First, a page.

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Pollinator-mediated selection

Evolution of multiple pollination syndromes. The columns from left to right are examples of bee, hummingbird and moth-pollination syndromes. Each row shows representatives of the same genus. The top row are columbines (Ranunculaceae). The second row are beardtongues (Plantagineaceae). Third row are catchfly (Caryophylaceae). The fourth row are morning glories (Convolvulaceae). The fifth row are larkspurs (Ranunculaceae) and the last row are gilias (Polemoniaceae). Photos by Stickpen, Walter Siegmund, Cstubben, Lionnel, Derek Ramsey, Jebulon, Dinkum, Forest & Kim Starr, S . Zenner, and Jerry Friedman.

Pollinator-mediated selection is an evolutionary process occurring in flowering plants, in which the foraging behavior of pollinators differentially selects for certain floral traits.[1] Flowering plant are a diverse group of plants that produce seeds. Their seeds differ from those of gymnosperms in that they are enclosed within a fruit. These plants display a wide range of diversity when it comes to the phenotypic characteristics of their flowers, which attracts a variety of pollinators that participate in biotic interactions with the plant. Since many plants rely on pollen vectors, their interactions with them influence floral traits and also favor efficiency since many vectors are searching for floral rewards like pollen and nectar. Examples of pollinator-mediated selected traits could be those involving the size, shape, color and odor of flowers, corolla tube length and width, size of inflorescence, floral rewards and amount, nectar guides, and phenology. Since these types of traits are likely to be involved in attracting pollinators, they may very well be the result of selection by the pollinators themselves.[2]

Having a floral display that either attracts a variety of pollinators or is efficient in the exchanges that occur during pollination can have advantages for the reproductive success of plants. Thus, pollinator behavior is important to understand in relation to the evolution of flowering plants and in some cases pollinator behavior is thought to lead to specialized pollination syndromes where floral traits have co-evolved with their pollinators in a way that are a direct response to the selection occurring from their pollen vectors.[3] However, many flowering plants don’t display morphology that excludes all pollinators except the one they co-evolved with. The most effective pollinator principle posits that floral traits reflect the adaptation to the pollinator that is efficient at transferring the most pollen. Selection might actually favor some degree of generalization while some flowers can also retain particular traits that allow them to adapt to a certain type of pollinator, but will ultimately be molded by the pollinators that are the most effective and visit the most frequently.[4] This leads to shifts in pollination syndromes and to some genera having a high diversity of pollination syndromes among species, suggesting that pollinators are a primary selective force driving diversity and speciation.[5][6]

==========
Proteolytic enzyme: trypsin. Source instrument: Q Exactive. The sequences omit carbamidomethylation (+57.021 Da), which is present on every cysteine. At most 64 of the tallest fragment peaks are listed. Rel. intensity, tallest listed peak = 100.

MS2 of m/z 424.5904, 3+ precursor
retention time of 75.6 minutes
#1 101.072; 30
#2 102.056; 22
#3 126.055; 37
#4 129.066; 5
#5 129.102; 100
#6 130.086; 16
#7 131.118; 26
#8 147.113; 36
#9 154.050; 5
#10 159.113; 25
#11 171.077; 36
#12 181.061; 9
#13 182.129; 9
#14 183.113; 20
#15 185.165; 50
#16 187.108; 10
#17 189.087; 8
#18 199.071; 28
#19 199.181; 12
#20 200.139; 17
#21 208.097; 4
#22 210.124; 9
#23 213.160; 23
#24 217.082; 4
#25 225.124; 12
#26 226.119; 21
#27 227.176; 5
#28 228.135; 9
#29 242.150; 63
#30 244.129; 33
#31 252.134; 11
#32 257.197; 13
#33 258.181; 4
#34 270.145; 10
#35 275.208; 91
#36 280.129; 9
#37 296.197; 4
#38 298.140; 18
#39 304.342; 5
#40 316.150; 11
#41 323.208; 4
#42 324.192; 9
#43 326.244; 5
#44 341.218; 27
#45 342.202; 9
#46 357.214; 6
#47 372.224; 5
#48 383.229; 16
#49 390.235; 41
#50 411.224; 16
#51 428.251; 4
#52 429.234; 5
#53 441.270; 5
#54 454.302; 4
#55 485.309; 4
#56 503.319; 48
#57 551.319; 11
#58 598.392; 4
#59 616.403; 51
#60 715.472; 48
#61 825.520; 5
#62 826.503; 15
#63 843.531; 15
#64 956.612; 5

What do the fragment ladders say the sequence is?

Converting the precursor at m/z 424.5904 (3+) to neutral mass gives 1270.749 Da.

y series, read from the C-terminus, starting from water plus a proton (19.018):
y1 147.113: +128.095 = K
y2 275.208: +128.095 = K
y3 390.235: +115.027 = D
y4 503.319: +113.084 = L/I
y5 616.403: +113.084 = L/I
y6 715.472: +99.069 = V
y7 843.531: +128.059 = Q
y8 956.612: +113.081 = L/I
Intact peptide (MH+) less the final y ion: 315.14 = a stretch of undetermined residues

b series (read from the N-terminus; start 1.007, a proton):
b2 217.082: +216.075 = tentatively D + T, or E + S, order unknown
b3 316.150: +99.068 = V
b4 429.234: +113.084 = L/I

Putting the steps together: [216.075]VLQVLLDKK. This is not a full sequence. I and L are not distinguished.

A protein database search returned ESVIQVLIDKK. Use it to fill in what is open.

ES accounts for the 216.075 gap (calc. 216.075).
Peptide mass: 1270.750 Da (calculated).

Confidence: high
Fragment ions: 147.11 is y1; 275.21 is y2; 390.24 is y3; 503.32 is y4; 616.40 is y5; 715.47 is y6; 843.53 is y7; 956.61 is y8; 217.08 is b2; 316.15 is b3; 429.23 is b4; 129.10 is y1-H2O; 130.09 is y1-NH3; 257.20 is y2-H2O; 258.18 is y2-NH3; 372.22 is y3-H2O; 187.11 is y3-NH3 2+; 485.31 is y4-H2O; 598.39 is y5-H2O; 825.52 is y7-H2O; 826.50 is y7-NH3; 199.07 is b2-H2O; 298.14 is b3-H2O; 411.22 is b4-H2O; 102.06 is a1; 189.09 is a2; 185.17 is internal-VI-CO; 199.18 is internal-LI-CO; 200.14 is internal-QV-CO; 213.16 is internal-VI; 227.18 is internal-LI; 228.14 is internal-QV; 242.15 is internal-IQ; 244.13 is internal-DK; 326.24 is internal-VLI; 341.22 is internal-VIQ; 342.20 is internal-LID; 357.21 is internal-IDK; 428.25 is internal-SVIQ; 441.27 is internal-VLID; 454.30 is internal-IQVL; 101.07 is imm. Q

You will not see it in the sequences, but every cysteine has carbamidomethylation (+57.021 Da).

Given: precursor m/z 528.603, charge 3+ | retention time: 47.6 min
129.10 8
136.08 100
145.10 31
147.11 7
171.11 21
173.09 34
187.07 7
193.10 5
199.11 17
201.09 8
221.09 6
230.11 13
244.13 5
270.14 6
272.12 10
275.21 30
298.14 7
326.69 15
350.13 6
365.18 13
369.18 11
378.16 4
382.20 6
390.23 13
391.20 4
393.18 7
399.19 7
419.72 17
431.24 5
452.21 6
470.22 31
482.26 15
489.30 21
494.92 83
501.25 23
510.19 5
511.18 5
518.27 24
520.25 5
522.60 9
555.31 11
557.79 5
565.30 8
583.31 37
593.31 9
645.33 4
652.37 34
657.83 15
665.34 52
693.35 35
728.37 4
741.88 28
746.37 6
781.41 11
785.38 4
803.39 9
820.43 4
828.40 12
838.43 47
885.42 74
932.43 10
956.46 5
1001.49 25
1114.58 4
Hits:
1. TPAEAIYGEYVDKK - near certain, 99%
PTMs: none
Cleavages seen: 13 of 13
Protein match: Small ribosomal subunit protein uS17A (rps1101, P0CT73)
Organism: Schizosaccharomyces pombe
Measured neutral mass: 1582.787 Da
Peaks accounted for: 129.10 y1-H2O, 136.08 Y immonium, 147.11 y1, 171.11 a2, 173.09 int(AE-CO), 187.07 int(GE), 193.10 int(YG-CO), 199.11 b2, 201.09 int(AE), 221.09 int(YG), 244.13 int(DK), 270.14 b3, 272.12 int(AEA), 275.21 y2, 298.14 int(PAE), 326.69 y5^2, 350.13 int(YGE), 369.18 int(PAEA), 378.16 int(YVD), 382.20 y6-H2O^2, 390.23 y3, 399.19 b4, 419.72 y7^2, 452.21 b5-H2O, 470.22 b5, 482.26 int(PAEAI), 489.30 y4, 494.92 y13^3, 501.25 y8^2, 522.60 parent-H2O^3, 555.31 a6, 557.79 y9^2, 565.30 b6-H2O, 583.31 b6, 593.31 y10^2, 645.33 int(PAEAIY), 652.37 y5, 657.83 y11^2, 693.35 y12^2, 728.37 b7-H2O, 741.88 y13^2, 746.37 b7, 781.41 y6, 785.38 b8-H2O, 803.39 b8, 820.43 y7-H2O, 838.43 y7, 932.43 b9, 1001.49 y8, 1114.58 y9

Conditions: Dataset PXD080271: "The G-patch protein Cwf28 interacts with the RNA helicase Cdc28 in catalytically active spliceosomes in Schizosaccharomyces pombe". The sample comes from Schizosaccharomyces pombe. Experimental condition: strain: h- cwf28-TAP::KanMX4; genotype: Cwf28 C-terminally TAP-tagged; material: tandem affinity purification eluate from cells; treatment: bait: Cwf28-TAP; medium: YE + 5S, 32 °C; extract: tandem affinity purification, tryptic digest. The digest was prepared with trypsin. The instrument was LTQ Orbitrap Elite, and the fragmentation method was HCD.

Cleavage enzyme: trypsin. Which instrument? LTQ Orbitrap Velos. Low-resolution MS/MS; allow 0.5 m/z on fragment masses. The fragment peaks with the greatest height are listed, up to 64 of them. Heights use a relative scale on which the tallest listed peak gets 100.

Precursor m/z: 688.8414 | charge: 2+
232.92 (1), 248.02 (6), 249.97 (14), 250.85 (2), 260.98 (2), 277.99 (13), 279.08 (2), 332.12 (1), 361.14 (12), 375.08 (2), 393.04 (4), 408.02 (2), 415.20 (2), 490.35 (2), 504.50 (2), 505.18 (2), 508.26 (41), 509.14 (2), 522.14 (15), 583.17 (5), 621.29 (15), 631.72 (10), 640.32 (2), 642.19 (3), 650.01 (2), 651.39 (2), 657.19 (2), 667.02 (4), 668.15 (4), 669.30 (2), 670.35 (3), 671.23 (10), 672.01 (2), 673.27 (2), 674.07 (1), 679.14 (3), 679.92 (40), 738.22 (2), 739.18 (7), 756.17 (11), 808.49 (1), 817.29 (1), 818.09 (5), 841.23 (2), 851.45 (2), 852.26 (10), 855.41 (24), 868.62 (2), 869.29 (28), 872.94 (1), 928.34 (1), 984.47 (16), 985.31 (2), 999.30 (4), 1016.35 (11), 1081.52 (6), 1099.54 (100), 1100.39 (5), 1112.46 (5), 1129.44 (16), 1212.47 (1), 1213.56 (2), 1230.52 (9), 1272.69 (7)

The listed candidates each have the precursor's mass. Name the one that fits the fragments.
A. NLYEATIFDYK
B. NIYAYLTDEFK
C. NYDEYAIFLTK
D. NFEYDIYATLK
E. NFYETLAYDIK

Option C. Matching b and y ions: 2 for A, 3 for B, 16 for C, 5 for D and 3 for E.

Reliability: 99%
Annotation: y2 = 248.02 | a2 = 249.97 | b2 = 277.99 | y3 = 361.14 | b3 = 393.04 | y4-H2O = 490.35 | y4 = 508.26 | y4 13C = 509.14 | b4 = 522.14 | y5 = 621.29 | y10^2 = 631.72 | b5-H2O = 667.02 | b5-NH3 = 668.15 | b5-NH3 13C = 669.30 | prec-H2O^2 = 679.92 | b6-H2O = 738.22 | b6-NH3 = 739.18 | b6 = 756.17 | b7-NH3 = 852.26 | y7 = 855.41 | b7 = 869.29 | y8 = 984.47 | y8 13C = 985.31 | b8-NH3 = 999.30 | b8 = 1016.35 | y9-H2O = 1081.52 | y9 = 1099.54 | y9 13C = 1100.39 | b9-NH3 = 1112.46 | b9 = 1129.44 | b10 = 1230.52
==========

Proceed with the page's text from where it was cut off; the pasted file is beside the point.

Ophrys apifera is an orchid species that has a highly evolved plant-pollinator relationship. This specific species displays sexual deception and floral mimicry that have resulted from the selection pressures of bees.

Pollinator-mediated selection requires isolation and therefore cannot function in sympatry. Floral isolation is a consequence of pollinator behavior that reduces inter-lineage pollen transfer, which reduces gene flow and increases the possibility for a transition to different syndromes.[5] Isolation with no gene flow between populations allows for the development of distinct species, thus speciation is a result of reproductive isolation and can be driven by pollinator-mediated selection.[1]

See also


  1. ^ a b Cruzan, Mitchell B. (11 September 2018). Evolutionary biology a plant perspective. ISBN 978-0-19-088268-6. OCLC 1076045196.
  2. ^ Mayfield, M (2001). "Exploring the 'Most Effective Pollinator Principle' with Complex Flowers: Bumblebees and Ipomopsis aggregata". Annals of Botany. 88 (4): 591–596. doi:10.1006/anbo.2001.1500. ISSN 0305-7364.
  3. ^ Conner, Jeffrey K.; Proctor, Michael; Yeo, Peter; Lack, Andrew (1997). "The Natural History of Pollination". Ecology. 78 (1): 327. doi:10.2307/2266004. ISSN 0012-9658. JSTOR 2266004.
  4. ^ Parachnowitsch, Amy L.; Kessler, André (2010-08-17). "Pollinators exert natural selection on flower size and floral display in Penstemon digitalis". New Phytologist. 188 (2): 393–402. doi:10.1111/j.1469-8137.2010.03410.x. ISSN 0028-646X. PMID 20723076.
  5. ^ a b Van der Niet, Timotheüs; Peakall, Rod; Johnson, Steven D. (2014). "Pollinator-driven ecological speciation in plants: new evidence and future perspectives". Annals of Botany. 113 (2): 199–212. doi:10.1093/aob/mct290. ISSN 1095-8290. PMC 3890394. PMID 24418954.
  6. ^ Wu, Yun; Zhong, Tao; Zhang, Zhi-Qiang; Li, Qing-Jun (2018-10-01). "Pollinator-mediated selection on floral traits varies in space and between morphs in Primula secundiflora". AoB Plants. 10 (5): ply059. doi:10.1093/aobpla/ply059. ISSN 2041-2851. PMC 6205359. PMID 30393517.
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Pollinator-mediated selection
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